SD Q3: You moved to Switzerland I am guessing for its tax haven status after your husband Ferry made rather a lot of money in the oil business? Having been there a few times myself I have been introduced to two very dangerous things; Firstly, Cheese fondues, not entirely dangerous in their own right unless the richest mixture of swiss cheeses are used, a great deal of wine is consumed and there is a requirement to be more than 20 yards from a lavatory for the following 24 hours. Secondly, skiing down a particularly treacherous black run on the Mont Blanc (Might have been on the French side actually, I’ve tried to block it from my memory!). In my case the combination of the two dangers led to perhaps one of the best skiing performances of my life, albeit for all the wrong reasons…. I survived what is meant to be the most notorious and dangerous slopes available and made it to the restaurant with dignity intact, albeit with spectators wondering why I didn’t want to stand around and discuss my achievement! If you had to advise readers to avoid any combination of things, due to the hidden/combined potential dangers, what would that combination be and why?

DF A3: Thanks for the giggle!
Wine and the ski slopes together are dangerous enough, especially if you go off-piste and meet a hidden rock, as Michael Schumacher did. But to a woman cheese fondue is a far more dangerous threat to her hips and thighs. I like fitting into my daughter’s castoff jeans and being the trendiest mum for three hundred klicks around!

No cheese fondue for me, thank you all the same…

SD Q4: You started writing back in 1996 but as with most successful writers your road to publication was a rocky one with three or four of your first novels ending up in “Box 13”. But you then took on a writing instructor who helped tailor your creativity leading you up to winning the efestival of words winning series of 2012 with Ruthless To Win. As a highly successful engineer, what motivated you to continue to write and what adjective would you use to describe your personality; whether it be pride, determination, stubbornness, ambition or a.n.other and give a life example, outside of writing, why/how you arrive at that chosen adjective.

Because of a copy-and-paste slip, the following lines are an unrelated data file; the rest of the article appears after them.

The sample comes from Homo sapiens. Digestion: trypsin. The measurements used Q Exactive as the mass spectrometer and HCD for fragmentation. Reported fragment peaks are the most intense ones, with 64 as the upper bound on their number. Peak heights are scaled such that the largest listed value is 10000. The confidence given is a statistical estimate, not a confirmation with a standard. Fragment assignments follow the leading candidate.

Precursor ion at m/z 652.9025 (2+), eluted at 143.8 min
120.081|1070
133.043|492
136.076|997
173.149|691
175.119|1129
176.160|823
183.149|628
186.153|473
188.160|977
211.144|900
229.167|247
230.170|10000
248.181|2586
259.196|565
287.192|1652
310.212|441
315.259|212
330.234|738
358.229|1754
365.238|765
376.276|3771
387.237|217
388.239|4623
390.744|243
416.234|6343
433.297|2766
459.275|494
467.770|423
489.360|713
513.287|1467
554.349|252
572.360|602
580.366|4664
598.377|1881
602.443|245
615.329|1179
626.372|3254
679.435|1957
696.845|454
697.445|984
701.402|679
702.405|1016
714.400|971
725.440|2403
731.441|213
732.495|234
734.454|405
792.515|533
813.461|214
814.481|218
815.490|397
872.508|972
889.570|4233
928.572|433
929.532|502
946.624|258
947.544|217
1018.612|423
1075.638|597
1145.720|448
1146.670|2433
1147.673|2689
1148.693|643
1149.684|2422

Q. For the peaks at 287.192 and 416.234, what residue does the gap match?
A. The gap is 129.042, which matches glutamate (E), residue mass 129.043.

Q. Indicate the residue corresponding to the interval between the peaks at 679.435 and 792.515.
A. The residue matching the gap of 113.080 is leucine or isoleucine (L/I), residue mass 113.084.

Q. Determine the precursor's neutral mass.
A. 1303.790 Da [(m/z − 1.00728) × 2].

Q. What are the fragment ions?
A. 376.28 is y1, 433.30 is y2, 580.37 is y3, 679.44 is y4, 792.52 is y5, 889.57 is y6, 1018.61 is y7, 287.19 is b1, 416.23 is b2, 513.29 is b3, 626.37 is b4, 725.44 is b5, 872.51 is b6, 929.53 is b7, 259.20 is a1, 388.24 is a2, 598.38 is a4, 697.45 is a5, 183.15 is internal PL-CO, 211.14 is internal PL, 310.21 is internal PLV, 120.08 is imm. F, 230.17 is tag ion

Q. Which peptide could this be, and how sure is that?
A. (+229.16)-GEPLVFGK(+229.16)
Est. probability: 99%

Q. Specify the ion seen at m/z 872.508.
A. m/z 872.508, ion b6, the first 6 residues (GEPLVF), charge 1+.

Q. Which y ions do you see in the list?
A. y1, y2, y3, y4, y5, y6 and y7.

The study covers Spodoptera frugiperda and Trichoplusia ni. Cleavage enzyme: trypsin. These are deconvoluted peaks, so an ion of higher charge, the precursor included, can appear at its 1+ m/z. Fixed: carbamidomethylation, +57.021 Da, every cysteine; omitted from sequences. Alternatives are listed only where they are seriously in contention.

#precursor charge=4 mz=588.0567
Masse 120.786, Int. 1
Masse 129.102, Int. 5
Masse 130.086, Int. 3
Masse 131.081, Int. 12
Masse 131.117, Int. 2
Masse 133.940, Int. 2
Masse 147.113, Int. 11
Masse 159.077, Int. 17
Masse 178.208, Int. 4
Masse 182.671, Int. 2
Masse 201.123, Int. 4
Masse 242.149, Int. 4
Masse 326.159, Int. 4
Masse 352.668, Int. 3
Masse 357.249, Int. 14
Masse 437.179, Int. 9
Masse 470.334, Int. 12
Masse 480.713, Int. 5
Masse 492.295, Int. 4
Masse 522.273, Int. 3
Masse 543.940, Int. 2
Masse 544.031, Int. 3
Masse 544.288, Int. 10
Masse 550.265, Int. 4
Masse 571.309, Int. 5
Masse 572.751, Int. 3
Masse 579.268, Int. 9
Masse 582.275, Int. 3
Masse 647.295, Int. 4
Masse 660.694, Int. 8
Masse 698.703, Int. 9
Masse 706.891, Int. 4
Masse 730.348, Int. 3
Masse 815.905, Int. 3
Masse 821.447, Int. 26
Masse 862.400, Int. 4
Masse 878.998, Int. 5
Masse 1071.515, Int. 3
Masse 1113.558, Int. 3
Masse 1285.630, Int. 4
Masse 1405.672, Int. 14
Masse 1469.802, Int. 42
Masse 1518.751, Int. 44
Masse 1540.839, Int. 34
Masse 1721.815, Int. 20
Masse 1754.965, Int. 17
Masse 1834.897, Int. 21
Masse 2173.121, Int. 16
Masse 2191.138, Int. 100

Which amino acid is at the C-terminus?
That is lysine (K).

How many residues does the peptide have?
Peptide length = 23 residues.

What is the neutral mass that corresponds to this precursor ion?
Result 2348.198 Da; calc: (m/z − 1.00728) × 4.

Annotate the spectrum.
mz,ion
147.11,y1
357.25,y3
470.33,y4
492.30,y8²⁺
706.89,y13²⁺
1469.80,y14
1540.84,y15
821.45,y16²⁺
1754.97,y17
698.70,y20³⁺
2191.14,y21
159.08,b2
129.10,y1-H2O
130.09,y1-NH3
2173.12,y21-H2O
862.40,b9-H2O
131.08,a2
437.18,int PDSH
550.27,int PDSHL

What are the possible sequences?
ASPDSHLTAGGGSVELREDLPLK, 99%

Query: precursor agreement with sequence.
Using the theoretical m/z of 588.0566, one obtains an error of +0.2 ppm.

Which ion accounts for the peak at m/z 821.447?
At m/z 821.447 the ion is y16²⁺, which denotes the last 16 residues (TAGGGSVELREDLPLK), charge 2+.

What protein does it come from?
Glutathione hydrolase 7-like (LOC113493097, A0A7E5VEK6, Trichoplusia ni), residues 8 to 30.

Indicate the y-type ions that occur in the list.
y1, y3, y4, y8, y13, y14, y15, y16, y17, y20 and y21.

DF A4:
Adjective: Striving.

Example: I had no desire to be published. Because my professional work is the development of machines designed by others, it isn’t primarily creative. I wanted a form of creative expression. But I was perfectly satisfied for that expression to be private, as long as it rose to the quality I dreamed of. Publication was irrelevant, though I must say you meet some nice people. But my guru, Andre Jute, takes the view that publication defines a writer, and threatened to drop me if I resisted. I keep writing because those characters, once mine, have taken on a life of their own: I like being with them and discovering what they will do next. Nor was the path to publication rocky. Andre got me an offer of an impressive advance from an American publisher and, when I hated the bossy editor who started lecturing me immediately after saying hello, fixed me up instead with the agreeable Gemma. Those early complete books that ended in the bin when Andre at last took me on were a mistake. They deserved to be binned. The books in my Ruthless To Win series are light years superior to them. You want an example of striving outside writing. Well, I was a short “lady engineer” in a black pants suit with black rimmed glasses, all brains and no sex appeal, horribly serious. I wanted Ferry, who was then a university teacher, my academic advisor for my dissertation, tall and handsome and witty, always surrounded by elegant women, but he never even noticed that I was a woman, very correct but infuriating all the same. So every weekend I’d fly to Italy from England, where I then did my practical work at Rolls-Royce (turbines, not cars), to be on the periphery of his vision, until he fell in love with this girl that he never quite saw. With the help of his sister, who thought I’d be good for him, I also turned myself into the smartest Italian woman you ever saw, a regular pocket rocket. It was the cleverest thing I ever did. Our daughter is beautiful, intelligent and civilized, and Ferry and I have been very happy. We turned out to be perfectly matched, a marriage made in heaven.

SD Q5: Back at question two we talked about the famed Simon’s 10 Q Interview Time Machine. I think if you have got this far then it is only fair that we allow you to test it out! So, if you could choose any three years, past, present or future to travel to, which years would you travel to, to what destination, for what purpose and what would you bring back as evidence of your travels…

“The value of a thing will please when the price is long forgotten.” Sir Henry Royce.

DF A5:
Year 1: 1905.
Destination: Bern, the Patent Office.
Purpose: To observe Einstein during his Annus Mirabilis, in which he published four groundbreaking papers.